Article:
If you are choosing to breastfeed and are a first-time mum, it can be quite a nerve wrecking subject to prepare for. However, the benefits of breastfeeding are phenomenal, so don’t let the nerves put you off. As well as being cost friendly, it actually helps to return your uterus to pre-pregnancy size and burns 500 extra calories a day helping you to lose your post-pregnancy weight. Not to mention the skin on skin time and important bonding sessions with your newborn too. Here are some tips to make the first few feeds as smooth as possible.
Within The First Hour Of Birth
Once giving birth, you are obviously going to want to spend as much time with your newborn as possible. This is a good time – within the first hour – to try breastfeeding. A nurse will be on hand to check your baby is latching on ok, and you will have the guidance on how to position baby for the most comfortable feeding experience. It’s a good idea when first starting out to alternate nipples, as they will become quite sore the more you breastfeed.
Feed On Demand
Your milk will come in within the first couple days, so be sure to have a couple of nursing bras on hand for when this happens. Of course, the more you nurse, the more milk comes in, so don’t worry about feeding more than you thought – up to twelve times a day is perfectly normal. Baby will give you plenty of signs to show they are hungry, which you will get used to picking up on in your first couple of days as a new mum. Be sure to smooth lanolin on your nipples after every feed to ease the sourness and cracking that comes from over 8 feeds a day. You can also get hydrogel pads that are extremely soothing and can help to alleviate some of the pain.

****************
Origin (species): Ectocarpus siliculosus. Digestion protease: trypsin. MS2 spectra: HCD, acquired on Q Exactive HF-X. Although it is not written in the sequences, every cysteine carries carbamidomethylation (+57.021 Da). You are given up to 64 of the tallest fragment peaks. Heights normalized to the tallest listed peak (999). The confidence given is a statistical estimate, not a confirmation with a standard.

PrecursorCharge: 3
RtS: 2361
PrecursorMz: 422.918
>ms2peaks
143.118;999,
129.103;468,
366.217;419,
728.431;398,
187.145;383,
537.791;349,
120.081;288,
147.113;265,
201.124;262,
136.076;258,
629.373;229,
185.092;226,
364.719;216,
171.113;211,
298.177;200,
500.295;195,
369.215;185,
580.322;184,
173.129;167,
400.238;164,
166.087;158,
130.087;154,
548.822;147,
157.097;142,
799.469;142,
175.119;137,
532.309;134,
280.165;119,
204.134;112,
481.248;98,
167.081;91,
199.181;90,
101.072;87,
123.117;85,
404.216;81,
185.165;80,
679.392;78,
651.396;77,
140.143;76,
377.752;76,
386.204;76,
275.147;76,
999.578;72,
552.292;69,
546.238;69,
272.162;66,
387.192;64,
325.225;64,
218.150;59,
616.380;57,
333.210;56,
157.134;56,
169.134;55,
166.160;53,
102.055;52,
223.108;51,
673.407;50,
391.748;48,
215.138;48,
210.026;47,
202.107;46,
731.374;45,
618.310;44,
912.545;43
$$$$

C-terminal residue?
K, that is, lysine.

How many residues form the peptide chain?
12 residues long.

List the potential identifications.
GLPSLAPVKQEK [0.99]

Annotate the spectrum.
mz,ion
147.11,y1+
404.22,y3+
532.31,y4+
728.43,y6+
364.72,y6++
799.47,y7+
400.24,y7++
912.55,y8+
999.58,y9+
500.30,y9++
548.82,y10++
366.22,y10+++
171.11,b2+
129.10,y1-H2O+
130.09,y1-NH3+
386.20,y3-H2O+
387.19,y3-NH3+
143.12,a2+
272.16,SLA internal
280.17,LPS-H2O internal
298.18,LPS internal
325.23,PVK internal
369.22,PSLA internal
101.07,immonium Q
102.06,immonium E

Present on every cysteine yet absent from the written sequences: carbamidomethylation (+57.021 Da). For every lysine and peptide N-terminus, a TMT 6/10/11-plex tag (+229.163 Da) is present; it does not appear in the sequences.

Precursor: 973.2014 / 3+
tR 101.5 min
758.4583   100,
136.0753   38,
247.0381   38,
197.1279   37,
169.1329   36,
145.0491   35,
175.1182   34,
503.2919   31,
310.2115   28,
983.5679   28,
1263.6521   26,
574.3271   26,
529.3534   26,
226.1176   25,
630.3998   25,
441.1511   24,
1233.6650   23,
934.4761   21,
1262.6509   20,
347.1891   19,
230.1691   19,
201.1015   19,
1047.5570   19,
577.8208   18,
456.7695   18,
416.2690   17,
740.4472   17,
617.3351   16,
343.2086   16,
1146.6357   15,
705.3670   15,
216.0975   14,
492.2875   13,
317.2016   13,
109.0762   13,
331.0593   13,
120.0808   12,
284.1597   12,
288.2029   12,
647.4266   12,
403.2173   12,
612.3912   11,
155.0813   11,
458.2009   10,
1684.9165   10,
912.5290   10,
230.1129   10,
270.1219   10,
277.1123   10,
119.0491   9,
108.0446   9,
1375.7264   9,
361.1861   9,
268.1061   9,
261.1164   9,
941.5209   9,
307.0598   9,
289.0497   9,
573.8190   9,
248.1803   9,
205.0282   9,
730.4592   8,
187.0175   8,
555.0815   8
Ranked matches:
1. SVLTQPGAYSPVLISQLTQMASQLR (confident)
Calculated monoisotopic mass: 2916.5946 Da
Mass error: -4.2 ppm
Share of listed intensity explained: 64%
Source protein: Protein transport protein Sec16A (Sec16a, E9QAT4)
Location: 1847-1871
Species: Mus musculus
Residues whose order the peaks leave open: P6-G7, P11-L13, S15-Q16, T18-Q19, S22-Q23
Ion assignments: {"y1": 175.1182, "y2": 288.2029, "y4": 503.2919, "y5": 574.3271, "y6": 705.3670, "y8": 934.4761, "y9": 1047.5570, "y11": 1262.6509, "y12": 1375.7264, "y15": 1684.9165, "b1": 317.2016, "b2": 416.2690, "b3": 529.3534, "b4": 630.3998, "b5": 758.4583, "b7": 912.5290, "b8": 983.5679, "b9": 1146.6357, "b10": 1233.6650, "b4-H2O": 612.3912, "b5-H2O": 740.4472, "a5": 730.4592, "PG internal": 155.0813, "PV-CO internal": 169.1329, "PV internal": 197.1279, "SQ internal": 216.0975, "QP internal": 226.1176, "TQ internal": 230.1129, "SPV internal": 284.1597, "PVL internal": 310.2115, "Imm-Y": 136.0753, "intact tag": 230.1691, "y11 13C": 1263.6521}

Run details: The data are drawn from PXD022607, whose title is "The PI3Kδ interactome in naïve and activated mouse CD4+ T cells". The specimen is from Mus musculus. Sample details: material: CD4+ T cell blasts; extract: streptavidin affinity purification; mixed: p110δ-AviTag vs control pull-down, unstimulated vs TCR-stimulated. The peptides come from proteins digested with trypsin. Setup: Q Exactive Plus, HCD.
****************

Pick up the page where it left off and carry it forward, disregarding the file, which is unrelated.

Breastfeeding With Implants
If breastfeeding after a breast augmentation, you will need to be sure how your implants were fitted to make sure it is still possible. Incisions through the armpit or under the breast do not usually cause problems. However, if your incision was around the areola, you may find breastfeeding more difficult. Since your breast may be a little less movable, be sure to use pillows to secure the baby in a comfortable feeding position, and be sure to keep an eye on your baby’s weight gain to make sure you are producing enough milk for feeding. If you find this an issue, try pumping after every feed to stimulate milk production.
What To Look Out For
As well as making your baby your number one priority, you also want to make sure you are staying healthy. Infections, nipple thrush (from baby’s mouth), engorgement (overly full breasts) and blocked milk ducts are quite common when breastfeeding, so you will need to keep an active eye out for any symptoms. If you do find symptoms, do not panic, they are easily treated and you will be right as rain again very soon.
If you are expecting, congratulations and best of luck with the delivery! Hope the tips presented above are helpful when you come to breastfeed for the first time, if you are choosing to do so.
Disclosure: This is a contributed post.